We Continue the Work of Those
Who Were the First.

  • Electrotechnics
  • Electrical Engineering
  • Light & Lighting
  • Power Engineering
  • Transportation
  • Automation
  • Communication
  • Smart Buildings
  • Industry
  • Innovation

Current issue

ELEKTRO 4/2019 was released on April 17th 2019. Its digital version will be available on May 13th 2019.

Topic: Topic: Electroinstallation; Smart buildings; IoT; HVAC; Security technology

Main Article
Smart Cities (part 9)

SVĚTLO (Light) 2/2019 was released on March 15th 2019. Its digital version will be available immediately.

Architectural and scenic lighting
The architectural lighting of Bečov nad Teplou castle
Lighting design in a nutshell – Part 41
The analyse of light picture a little more theoretic

Day light
Biggest mistakes in day lighting design of buildings

A New Kind of Eco-Friendly Concrete Inspired by Coral

09.09.2015 | Wired | www.wired.com

Concrete is the most popular building material in the world. Construction teams use twice as much of it as all other building materials combined - wood, steel, plastic, aluminum - and for good reason.

It’s strong, durable, weather and fire resistant, and pretty cheap. The catch: The process of making cement - one of the main ingredients for concrete - is responsible for about six percent of all man-made carbon dioxide emissions. So, yeah, it’d be pretty sweet if you could create a cement substitute that uses carbon dioxide as a raw building material. And that’s what a company called Calera is trying to do - inspired by corals.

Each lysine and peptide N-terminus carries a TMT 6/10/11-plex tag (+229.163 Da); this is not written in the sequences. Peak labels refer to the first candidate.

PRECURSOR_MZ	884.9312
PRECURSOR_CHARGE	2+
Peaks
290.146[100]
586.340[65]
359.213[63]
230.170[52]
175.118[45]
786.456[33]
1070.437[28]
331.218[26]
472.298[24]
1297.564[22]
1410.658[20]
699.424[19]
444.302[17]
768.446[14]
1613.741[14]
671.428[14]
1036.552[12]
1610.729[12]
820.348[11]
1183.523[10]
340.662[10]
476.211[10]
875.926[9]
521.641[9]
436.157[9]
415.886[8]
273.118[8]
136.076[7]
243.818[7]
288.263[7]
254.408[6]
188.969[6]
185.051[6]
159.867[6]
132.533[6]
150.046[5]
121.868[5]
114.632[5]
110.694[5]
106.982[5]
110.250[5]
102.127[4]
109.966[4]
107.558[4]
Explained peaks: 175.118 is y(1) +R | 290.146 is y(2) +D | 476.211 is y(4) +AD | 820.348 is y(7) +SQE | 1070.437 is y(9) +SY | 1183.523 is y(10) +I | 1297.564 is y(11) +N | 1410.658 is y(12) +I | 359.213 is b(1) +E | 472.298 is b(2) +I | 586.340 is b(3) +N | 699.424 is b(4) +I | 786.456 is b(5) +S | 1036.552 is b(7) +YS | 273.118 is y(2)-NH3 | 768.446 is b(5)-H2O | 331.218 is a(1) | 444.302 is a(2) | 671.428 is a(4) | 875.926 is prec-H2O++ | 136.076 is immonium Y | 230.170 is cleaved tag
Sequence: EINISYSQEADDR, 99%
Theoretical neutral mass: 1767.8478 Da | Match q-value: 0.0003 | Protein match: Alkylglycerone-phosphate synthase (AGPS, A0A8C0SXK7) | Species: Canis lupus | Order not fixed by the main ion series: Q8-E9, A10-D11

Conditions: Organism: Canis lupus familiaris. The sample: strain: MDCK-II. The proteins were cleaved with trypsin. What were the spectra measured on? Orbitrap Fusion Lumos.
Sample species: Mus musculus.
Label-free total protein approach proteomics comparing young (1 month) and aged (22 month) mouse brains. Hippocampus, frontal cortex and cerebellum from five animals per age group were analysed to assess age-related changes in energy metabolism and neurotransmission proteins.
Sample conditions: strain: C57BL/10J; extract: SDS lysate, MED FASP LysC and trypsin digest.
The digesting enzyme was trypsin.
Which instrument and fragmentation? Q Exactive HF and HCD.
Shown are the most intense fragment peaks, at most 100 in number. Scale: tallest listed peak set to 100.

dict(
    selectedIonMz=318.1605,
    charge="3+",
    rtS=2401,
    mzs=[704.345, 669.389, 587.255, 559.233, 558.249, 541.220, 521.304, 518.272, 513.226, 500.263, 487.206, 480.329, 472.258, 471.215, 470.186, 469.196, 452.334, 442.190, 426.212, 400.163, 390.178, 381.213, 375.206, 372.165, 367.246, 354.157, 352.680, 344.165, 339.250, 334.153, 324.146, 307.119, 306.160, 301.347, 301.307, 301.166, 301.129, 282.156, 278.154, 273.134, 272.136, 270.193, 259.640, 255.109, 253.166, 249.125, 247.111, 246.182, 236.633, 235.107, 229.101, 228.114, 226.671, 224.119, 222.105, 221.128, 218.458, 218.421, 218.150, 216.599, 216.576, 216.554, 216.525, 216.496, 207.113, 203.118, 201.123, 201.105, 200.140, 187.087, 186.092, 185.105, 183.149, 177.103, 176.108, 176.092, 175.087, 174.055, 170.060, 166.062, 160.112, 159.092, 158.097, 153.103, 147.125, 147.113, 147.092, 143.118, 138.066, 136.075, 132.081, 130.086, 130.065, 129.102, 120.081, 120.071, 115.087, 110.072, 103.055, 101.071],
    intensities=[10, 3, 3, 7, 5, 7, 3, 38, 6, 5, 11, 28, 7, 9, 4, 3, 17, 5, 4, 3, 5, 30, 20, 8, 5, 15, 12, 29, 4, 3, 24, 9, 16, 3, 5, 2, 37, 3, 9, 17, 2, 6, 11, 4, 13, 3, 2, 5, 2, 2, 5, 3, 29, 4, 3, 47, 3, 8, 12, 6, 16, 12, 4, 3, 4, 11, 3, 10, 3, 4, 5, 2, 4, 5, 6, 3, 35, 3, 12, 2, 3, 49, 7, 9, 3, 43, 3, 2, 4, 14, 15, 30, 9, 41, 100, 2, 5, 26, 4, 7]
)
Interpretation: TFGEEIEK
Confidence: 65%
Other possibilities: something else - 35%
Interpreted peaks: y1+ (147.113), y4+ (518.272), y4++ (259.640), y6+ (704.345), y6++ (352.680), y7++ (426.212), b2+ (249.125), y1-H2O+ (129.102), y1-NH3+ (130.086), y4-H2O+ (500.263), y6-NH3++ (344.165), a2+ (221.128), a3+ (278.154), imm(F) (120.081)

New kind of concrete inspired by corals

The oceans are huge carbon dioxide sinks, pulling in enormous quantities of the gas from the atmosphere. Corals can use some of that dissolved carbon dioxide, called carbonate, to build the largest biological structures on earth. Think of corals in two parts: the animal - the actual coral polyp - on top, and the skeleton on the bottom. In between those exists a tiny space filled with fluid. Here, corals control their own little microenvironment, manipulating the pH of the fluid to make it more basic. When calcium and carbonate meet in these conditions, they crystallize into the skeleton.

Using the same process as corals, Calera captures carbon dioxide gas and dissolves it in water with other compounds to make calcium carbonate. Once the calcium carbonate is made, the carbon dioxide can be stored indefinitely.

Read more at Wired

Image Credit: Calera

-jk-